• Ron M

    I think this is a great project and definitely needed. Our company developed a similar tool that did most of the work for us, although did not automate things like converting HTML files or referencing templates, etc. The rest we did by hand – and are still not all the way done, so this tool could still help us out.

    One thing it did do though was automatically add module dependencies for our own modules to the files and give us the opportunity to configure how they were named going forward. The configuration file format basically followed the tables you have in the livedocs 2.0 migration guide which denote the old syntax (dojo.addClass), module (dojo/dom-class), and new syntax (domClass.add). We did it slightly differently and split up the last column into two, the module id (domClass) and the function (add).

    This configuration file gave us the ability to convert not just Dojo APIs, but our own APIs as well. In the brief look I took at the source for this tool, it looks like you are taking a different approach in handlers.js that looks tailored specifically for Dojo functions and does not currently have a way to configure more functions – at least not in config.js.

    Is something like this planned for this tool? For example, we had cases such as:

    dojo.provide(“A.B”);
    dojo.require(“A.C”);
    dojo.declare(“A.B”, A.C, {
    func: function() { A.D.foo(); }
    });

    Would this tool convert this to the following? And would it allow renaming D to something else, much like you rename “window” to “winUtils”?

    define([“dojo/_base/declare”,”A/C”,”A/D”], function(declare,C,D) {
    return declare(C, {
    func: function() { D.foo(); }
    });
    });

    We wouldn’t necessarily require “A.D” because we knew it was included elsewhere, so why require it again. I know – not great coding practice, but it happened. That is one reason AMD is so nice.

    In this case, a basic configuration file would look like the below, but could easily be changed to handle more complex cases:

    [

    [“A.D”,”A/D”,”D”,”foo”]

    ]

    If you do allow for this kind of configuration, I could easily see this tool being used for future migrations when there are API changes. Dojo could even provide such a configuration file with each new release.

    Thanks.

  • Hi Ron,

    https://github.com/SitePen/dojo-amd-converter/blob/master/handlers.js provides a lot of the logic for what is currently supported.

    At the moment, something like dojo.require(“mypackage.mywidget”) becomes “mypackage/mywidget”. There’s not currently a way to map the local name, though that’s a good suggestion (either a config or handler function for mapping names, etc.). Could you please open an enhancement issue at https://github.com/SitePen/dojo-amd-converter/issues?state=open ?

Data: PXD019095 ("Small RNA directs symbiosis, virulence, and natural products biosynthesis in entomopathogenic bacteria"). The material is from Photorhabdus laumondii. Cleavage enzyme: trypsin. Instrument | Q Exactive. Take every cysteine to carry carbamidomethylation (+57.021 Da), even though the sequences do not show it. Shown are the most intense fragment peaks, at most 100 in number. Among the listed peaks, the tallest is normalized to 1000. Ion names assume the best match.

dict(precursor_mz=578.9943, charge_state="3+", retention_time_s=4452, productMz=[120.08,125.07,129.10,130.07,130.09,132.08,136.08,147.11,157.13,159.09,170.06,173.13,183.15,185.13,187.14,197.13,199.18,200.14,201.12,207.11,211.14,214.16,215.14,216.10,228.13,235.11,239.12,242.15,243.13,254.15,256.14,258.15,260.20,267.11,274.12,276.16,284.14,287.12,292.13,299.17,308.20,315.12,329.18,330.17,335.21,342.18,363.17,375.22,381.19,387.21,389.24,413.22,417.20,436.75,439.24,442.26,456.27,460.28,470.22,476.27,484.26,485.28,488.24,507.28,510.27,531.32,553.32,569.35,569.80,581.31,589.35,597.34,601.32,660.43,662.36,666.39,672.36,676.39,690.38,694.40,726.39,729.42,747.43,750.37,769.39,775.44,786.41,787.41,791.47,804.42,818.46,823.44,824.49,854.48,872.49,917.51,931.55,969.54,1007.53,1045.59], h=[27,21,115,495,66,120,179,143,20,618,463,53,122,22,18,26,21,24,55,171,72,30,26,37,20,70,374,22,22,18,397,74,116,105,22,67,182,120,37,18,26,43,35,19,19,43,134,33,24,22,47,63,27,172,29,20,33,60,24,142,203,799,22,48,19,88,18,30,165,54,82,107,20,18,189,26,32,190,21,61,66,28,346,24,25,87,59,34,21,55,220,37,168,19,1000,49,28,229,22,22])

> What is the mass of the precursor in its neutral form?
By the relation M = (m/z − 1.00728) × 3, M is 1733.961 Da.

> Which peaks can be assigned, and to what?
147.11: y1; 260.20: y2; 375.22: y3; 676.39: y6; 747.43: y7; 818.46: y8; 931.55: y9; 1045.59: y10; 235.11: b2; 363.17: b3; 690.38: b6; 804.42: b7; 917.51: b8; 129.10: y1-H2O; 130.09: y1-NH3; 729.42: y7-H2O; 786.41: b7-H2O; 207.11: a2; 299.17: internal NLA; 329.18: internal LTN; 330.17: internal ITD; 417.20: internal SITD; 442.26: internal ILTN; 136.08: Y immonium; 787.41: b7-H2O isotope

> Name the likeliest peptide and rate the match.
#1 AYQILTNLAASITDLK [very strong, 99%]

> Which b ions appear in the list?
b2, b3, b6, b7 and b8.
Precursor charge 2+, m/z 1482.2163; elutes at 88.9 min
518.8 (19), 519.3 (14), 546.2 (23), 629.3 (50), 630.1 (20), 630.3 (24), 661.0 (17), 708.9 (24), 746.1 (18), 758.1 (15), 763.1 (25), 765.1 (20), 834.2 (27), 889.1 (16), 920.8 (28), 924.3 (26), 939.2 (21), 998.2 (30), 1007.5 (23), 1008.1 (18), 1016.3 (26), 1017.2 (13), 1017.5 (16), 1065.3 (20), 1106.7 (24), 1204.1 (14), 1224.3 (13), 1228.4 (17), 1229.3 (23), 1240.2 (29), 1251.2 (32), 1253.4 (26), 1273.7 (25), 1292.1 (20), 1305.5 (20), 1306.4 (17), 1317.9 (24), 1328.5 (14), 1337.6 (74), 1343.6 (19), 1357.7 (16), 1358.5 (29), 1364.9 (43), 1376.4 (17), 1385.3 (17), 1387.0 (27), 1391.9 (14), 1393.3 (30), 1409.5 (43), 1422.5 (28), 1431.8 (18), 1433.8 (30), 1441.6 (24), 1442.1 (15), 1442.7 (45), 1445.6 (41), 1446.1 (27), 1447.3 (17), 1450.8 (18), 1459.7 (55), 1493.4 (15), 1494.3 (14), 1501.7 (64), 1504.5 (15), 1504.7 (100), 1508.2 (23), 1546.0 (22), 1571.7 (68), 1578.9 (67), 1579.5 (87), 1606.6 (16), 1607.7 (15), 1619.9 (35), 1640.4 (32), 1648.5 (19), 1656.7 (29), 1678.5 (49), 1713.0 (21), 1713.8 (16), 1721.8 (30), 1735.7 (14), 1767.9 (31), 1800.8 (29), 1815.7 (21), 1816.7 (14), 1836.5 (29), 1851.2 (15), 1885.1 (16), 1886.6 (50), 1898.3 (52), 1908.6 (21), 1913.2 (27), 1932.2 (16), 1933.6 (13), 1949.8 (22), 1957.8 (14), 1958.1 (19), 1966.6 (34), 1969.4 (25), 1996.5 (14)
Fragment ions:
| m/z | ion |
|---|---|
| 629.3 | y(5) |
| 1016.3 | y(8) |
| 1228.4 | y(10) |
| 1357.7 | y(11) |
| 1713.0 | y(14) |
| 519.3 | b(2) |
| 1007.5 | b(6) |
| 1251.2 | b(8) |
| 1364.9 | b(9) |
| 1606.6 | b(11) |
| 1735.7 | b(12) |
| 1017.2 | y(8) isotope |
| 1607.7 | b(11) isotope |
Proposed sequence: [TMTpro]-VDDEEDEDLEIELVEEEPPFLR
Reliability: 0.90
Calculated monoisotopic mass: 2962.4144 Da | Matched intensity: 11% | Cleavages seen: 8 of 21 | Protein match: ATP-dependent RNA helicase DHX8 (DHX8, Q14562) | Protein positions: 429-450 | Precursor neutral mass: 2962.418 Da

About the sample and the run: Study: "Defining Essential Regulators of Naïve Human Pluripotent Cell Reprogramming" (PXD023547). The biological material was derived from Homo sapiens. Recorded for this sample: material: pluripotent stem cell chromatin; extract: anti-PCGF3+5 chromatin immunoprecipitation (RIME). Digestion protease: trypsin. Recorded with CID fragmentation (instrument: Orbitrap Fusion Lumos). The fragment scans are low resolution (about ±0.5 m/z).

• Samurai Jack

    What are the version requirements for Node.js and libxmljs for the converter to work. I have tried installing Nodejs v0.10.18 and libxmljs v0.8.1. But every time I try to run parse.sh I get the error “libxmljs” not found. This tool can save us huge amount of time IF I can make it work somehow.

  • I’ve just tested using node 0.10.18 and libxmljs 0.8.1 and it works fine. The error you describe means that either libxmljs did not install or you ran npm install in the wrong directory; it should be ran from the root directory of the converter.

  • TacomaGranny

    I am struggling to make this work. My dojo is embedded in an html file. Could you maybe provide a little more detail in the example for us relative dojo newbies.

  • sudatta

    I am trying the converter to work. But when I am trying to run
    ./parse.sh config.js I am getting this below error.
    parse.sh: line 7: node: command not found

    Please help asap , as its very urgent. I am working on a project where we need to migrate dojo 1.3 to dojo 1.10 version.

  • Ramana

    Hi Dylan,
    I am a dotnet developer ,My application is using DOJO1.5 and running on windows.
    I want to upgrade to latest version dojo(1.10.3).Is there any way to upgrade to convert my legacy code to AMD automatically?

  • Hi Sudatta, Unfortunately I didn’t see your comment previously. The best thing I can suggest is asking under a support plan ( http://sitepen.com/support ), but it sounds like you didn’t have Node.js installed

  • The dojo-amd-converter project will get you about 70-80% of the way there, in terms of upgrading boilerplate and converting some legacy APIs to modern APIs. If you need hands-on help, we’re happy to offer it under support ( http://sitepen.com/support )

  • Chinta Renukeswar

    even i tried to install the same versions , but i am not able to run parse.sh file .. Will that work with new versions of node js

  • @chintarenukeswar:disqus I know we have not needed to use it in over a year, so it’s entirely possible that it doesn’t work with more recent versions of Node.js. Could you please file an issue on the GitHub project and we’ll look into it?